A study was carried out to investigate the potential of condensed tannins (CT) from sainfoin to minimize ruminal ammonia load in dairy cows grazing pasture with a high crude protein content (227 g/kg dry matter [DM]). Eight ruminally fistulated Holstein cows were supplemented daily with either 4 kg DM of dehydrated-pelleted sainfoin (CT content: 71 g/kg DM) or 4 kg DM of dehydrated-pelleted alfalfa (n = 4). Supplements were divided into two meals fed in the morning and in the afternoon before cows went on pasture. After adaptation to the diet (9 days) milk performance was measured on three consecutive days and ruminal fluid and blood were sampled on two consecutive days at 6:30, 8:00 and 16:30 h. Grass intake on pasture and the proportion of digested crude protein were estimated using the n-alkane marker technique. The supplements were consumed completely. Grass DM intake was similar for treatments (P > 0.05). Ruminal ammonia concentration increased in both treatment groups after the morning feeding (P < 0.001) but was lower (P < 0.05) for cows on sainfoin treatment than for cows on alfalfa treatment. The same trend was observed for plasma urea concentration (P = 0.06). Milk performance did not (P > 0.05) differ between treatments. In conclusion, about 25 % of sainfoin in the diet can decrease ruminal ammonia and plasma urea concentrations to a certain extent. However, to achieve a greater decrease sainfoin with a higher CT content has to be fed.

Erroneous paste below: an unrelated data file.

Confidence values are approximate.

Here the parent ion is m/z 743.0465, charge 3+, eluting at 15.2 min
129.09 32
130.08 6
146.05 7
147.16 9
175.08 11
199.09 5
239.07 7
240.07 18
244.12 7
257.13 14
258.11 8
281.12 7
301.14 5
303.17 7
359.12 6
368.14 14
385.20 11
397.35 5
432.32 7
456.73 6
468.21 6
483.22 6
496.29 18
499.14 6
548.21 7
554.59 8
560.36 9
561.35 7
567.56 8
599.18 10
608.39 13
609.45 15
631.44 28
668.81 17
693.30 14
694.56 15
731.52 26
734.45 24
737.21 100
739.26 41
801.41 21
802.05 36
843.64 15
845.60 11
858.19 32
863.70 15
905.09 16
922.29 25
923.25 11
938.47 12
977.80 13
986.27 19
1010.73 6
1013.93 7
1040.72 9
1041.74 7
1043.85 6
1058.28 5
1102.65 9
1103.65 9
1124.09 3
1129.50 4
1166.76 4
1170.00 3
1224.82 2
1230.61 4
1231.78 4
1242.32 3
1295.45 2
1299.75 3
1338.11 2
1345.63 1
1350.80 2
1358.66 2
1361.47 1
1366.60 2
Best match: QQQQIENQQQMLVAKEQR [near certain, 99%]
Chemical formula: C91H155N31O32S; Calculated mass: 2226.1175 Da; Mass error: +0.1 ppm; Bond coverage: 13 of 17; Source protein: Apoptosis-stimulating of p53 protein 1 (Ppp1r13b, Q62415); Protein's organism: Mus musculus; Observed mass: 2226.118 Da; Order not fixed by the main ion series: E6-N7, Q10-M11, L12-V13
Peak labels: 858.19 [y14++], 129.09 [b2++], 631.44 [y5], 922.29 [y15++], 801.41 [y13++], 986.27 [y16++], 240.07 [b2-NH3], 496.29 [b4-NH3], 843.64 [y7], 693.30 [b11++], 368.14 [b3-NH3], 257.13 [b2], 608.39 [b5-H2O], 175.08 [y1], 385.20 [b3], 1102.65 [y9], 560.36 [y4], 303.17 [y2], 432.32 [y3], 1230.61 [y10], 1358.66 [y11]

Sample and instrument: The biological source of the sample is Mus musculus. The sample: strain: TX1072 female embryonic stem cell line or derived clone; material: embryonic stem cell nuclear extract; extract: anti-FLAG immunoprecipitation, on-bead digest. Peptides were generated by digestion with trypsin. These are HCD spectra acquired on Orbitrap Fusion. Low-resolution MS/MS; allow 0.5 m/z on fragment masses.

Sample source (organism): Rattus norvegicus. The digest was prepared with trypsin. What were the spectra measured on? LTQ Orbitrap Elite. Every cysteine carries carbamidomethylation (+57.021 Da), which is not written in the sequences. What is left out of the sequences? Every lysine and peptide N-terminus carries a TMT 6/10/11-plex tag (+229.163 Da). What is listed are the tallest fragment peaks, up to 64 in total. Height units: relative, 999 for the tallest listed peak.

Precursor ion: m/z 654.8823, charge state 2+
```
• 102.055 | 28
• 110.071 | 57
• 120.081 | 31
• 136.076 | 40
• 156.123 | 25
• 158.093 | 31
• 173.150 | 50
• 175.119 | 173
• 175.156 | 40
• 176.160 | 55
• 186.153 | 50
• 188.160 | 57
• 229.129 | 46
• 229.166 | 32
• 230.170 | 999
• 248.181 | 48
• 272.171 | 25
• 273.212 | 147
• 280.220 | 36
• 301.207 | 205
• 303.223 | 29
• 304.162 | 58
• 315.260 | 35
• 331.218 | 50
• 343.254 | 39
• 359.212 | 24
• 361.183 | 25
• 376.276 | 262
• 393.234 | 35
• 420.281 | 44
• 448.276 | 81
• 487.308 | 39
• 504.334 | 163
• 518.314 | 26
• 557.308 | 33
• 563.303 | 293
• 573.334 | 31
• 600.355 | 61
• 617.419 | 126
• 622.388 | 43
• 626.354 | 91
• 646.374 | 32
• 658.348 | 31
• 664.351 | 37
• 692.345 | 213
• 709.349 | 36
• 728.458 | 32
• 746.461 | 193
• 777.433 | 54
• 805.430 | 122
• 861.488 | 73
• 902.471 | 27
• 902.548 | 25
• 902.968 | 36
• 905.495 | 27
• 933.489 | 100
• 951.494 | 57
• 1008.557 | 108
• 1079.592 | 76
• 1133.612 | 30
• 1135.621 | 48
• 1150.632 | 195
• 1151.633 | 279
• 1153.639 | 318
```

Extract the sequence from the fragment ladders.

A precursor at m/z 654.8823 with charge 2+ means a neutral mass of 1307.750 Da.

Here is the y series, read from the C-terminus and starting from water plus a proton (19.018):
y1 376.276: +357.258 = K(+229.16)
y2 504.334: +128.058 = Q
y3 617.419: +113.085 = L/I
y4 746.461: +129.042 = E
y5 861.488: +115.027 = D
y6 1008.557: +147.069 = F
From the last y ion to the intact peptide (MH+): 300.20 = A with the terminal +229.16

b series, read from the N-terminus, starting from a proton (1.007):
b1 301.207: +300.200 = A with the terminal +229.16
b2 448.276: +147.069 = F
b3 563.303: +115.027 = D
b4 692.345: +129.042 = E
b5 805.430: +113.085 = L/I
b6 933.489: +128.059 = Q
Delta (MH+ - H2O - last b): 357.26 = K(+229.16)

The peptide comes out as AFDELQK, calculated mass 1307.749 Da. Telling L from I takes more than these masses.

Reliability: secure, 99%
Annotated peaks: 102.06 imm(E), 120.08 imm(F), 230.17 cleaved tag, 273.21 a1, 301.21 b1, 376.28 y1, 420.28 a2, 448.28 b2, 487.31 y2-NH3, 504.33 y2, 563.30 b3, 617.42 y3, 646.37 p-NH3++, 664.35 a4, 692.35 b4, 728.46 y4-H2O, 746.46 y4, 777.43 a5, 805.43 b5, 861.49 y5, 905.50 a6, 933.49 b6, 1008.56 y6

Although milk-production oriented (MPO) cow breeds have also become established in the mountain region, farms with the dual-purpose ‘Original Simmental’ breed are proving to be economically viable, with lower costs and higher direct payments making up for lower revenues from milk.
High milk yields before drying-off increase the risk of udder infections during the dry period. An online survey highlights what drying-off methods are currently used and how farmers rate the ‘incomplete milking’ approach for reducing milk yield.
Herholz C., Siegwart J., Bruckmaier R.M., Rytz E., Lamon I., Muhr M. und Stirnimann R.
In both sport and alternative agriculture, horses are once again being used as draught animals. Efficient power transmission plays an important role in the wellbeing of draught horses.